Onegai shimasu

    Keywords: Culture & History

Onegai shimasu (お願いします or おねがいします) is a formal Japanese greeting used in the game of Go before a game starts.

Literally, onegai shimasu means "do me this favour". In the context of Go, it means "please do your best", "please have a good game", "if you please", or "I pray you...".

A variant of this greeting is yoroshiku onegai shimasu (宜しくお願いします or よろしくおねがいします). It has the same overall meaning as onegai shimasu.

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Onegai shimasu or yoroshiku onegai shimasu is said after nigiri, before making the first move. A proper response is to say onegai shimasu or yoroshiku onegai shimasu back.

Some people may shorten yoroshiku onegai shimasu to simply yoroshiku, which is more casual.


Onegai (お願い) is the honorific form of the noun negai ([ext] 願い) which means "wish". Shimasu (します) is the formal form of the verb suru ([ext] する) which means "to do".

Therefore, onegai shimasu is like saying "do me this favor". It's a common phrase in Japanese, and is what you generally will say to someone when that person is about to do something for you or when you're asking them to do something for you. In greetings it's kind of like saying "please favor me with your attention" or something.

Yoroshiku ([ext] 宜しく) means "kindly". The addition of yoroshiku to onegai shimasu adds emphasis and does not change the overall meaning, so yoroshiku onegai shimasu means "kindly do this favour".

In casual contexts, some people may simply say yoroshiku instead of yoroshiku onegai shimasu.

Additional explanation can be found at [ext]

Language Notes

The plain form negai (願い) can also be used in the negative, as "please don't ...".

As a response to the greeting onegai shimasu, some players may prepend the term kochira koso (こちらこそ), which means "it's me who should say that" and may also be translated as "likewise" or "same here". Therefore, the response kochira koso yoroshiku or kochira koso yoroshiku onegai shimasu can be translated to "likewise, have a good game".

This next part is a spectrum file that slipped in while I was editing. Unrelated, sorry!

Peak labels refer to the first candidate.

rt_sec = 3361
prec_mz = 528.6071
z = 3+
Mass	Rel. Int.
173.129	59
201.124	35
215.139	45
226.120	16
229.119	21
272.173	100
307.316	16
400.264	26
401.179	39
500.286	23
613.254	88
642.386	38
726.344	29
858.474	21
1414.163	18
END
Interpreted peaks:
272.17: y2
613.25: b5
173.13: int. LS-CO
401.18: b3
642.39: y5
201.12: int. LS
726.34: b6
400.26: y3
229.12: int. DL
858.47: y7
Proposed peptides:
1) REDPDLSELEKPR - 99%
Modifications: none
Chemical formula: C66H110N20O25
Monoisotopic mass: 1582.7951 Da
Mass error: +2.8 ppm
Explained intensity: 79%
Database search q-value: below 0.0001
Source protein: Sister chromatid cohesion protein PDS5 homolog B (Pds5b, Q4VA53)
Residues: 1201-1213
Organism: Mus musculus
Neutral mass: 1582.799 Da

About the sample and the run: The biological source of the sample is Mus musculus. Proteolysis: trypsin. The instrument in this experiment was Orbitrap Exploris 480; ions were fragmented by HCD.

Dickie: In a game on DGS recently someone greeted me with "Onegaishimasu (may we act with honor)". Should I take it from this page that this translation is incorrect (it seems so, but I know Japanese can be layered with some multiple meanings)? If that is the case, is there some other go phrase in Japanese with this meaning? The phrase "may we act with honor" just sounds very... Japanese. And I think it's a very good embodiment of good attitude towards the game!

IS?: This is a good translation for the intent of the phrase, but not the literal translation.

Popular Culture

The English-language version of Hikaru no Go retains the words onegai shimasu and yoroshiku onegai shimasu in the translation and adaptation.

OneWeirdDude: Oh? I thought it was always, "Please," in the English version.

Other Contexts

Onegai shimasu is also used in other games such as shogi. At a martial-arts dojo, it is also part of a deeper tradition using the same phrase with sensei.

Onegai shimasu or yoroshiku onegai shimasu is a vague expression, which as noted above, can be used in a very wide variety of situations. For example, in [ext] business contexts, yoroshiku onegai shimasu can be used for:

  • First time meeting someone. In this case, it can mean "nice to meet you".
  • Before starting a meeting or group work. In this case, it can mean "hope to do a good job together".
  • Making a request. In this case, it can mean "thank you in advance".
  • New Year’s greeting. In this case, it can mean "looking forward to working with you".

Other Languages

A Chinese phrase that is similar to onegai shimasu is qǐng duōduō zhǐjiāo (请多多指教), which literally means "please instruct me".

A Korean version is 한수 잘 부탁드립니다 (han-su jal bu-tak-de-lib-ni-da), its indirect translation being "I ask for a good game", and directly, 한수 means "a hand", 잘 부탁드립니다 means "ask nicely", hence full sentence forming, "(I) ask nicely for a hand" (a hand in Korean also can mean "a move" in Korean Go terminology).

Onegai shimasu last edited by Unkx80 on February 4, 2024 - 10:37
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